The law states that unmarried couples whose children have been born since December 2003 automatically have joint parental responsibility, provided that they are both registered on the child’s birth certificate. Other than that, the concept of common-law marriage is somewhat of a myth, meaning that when cohabitees split up, the distribution of property and assets can be a legal minefield.
If you are cohabiting, or thinking of doing so, you may wish to consider a cohabitation agreement to protect your interests in the unfortunate event of the relationship breaking down in the years to come. You can also set down agreements as to who contributes what to living expenses and the like.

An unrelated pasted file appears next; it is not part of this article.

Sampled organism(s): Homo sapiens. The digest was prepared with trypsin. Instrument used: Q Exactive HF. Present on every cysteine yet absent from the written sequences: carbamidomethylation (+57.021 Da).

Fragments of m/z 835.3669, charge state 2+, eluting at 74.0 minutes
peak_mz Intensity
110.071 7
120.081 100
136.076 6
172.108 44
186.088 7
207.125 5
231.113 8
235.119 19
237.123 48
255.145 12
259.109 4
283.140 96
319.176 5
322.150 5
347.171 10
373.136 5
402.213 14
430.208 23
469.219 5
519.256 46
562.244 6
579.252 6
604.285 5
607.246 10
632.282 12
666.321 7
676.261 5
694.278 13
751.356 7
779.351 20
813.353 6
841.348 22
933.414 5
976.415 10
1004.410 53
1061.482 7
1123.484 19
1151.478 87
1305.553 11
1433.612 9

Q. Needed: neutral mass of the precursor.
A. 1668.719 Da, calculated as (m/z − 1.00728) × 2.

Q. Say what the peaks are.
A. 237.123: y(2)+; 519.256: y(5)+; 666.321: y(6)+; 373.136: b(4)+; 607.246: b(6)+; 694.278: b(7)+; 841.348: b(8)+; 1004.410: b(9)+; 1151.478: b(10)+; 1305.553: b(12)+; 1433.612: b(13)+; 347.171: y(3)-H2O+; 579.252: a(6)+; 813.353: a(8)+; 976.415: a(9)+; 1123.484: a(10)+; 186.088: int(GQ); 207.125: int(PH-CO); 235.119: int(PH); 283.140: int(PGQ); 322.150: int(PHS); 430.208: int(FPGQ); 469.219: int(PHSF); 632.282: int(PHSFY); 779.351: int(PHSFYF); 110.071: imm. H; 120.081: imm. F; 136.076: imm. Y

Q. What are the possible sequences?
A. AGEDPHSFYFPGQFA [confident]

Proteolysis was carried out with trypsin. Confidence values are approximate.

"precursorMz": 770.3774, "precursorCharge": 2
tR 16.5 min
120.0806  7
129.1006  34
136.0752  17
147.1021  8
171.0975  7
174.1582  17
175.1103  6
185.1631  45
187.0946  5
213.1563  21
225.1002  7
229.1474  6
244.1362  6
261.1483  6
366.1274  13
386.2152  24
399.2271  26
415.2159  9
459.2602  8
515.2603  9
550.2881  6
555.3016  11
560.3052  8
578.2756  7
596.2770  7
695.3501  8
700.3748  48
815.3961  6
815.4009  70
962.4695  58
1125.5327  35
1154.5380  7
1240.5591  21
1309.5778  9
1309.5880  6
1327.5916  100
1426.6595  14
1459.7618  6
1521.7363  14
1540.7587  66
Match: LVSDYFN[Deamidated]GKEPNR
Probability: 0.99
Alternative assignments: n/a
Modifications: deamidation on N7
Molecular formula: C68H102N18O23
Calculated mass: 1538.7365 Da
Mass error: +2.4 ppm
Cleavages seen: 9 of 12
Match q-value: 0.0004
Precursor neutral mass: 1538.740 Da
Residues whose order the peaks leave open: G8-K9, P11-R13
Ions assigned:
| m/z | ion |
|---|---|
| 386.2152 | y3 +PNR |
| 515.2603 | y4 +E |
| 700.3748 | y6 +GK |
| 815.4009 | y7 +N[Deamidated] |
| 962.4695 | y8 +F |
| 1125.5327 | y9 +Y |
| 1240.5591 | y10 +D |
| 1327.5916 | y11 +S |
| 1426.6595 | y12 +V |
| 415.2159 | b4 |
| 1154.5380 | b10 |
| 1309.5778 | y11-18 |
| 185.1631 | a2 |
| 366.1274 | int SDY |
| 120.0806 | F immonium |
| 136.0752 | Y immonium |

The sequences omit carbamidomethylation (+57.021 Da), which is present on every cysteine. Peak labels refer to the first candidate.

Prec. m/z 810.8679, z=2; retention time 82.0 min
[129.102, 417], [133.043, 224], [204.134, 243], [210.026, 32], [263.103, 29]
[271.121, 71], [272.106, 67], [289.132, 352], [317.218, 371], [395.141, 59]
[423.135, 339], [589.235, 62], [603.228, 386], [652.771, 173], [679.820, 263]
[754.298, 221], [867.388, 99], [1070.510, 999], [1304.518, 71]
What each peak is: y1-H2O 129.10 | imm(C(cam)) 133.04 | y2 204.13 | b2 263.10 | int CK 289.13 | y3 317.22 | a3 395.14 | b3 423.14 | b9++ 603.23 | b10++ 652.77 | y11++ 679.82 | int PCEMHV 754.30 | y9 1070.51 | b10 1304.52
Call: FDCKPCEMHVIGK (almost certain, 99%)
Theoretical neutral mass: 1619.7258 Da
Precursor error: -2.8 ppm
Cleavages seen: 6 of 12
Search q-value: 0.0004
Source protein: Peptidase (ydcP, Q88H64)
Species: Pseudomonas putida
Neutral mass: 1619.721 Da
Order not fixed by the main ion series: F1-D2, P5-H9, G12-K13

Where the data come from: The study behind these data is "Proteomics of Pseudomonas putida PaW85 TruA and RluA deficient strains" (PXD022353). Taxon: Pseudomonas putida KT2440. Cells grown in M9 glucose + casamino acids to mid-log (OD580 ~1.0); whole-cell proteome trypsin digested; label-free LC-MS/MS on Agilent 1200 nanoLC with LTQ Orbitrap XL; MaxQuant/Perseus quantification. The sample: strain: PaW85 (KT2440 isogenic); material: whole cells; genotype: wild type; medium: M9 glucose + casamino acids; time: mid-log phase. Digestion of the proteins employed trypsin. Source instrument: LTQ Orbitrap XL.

We will help you to plan for the future distribution of property and assets held prior to the start of the relationship, as well as advising on wills and inheritance matters. Where there are children involved, we can advise on putting property in trust and making appropriate financial provision.
A well-constructed cohabitation agreement drafted by one of our Family lawyers allows couples a degree of self-regulation in their financial affairs and can be viewed as a form of insurance against costly litigation.
Phone us on 01843 234010 or email us to discuss any questions that you may have about cohabitation agreements.
If you would like general information about cohabitation see our cohabitation factsheet.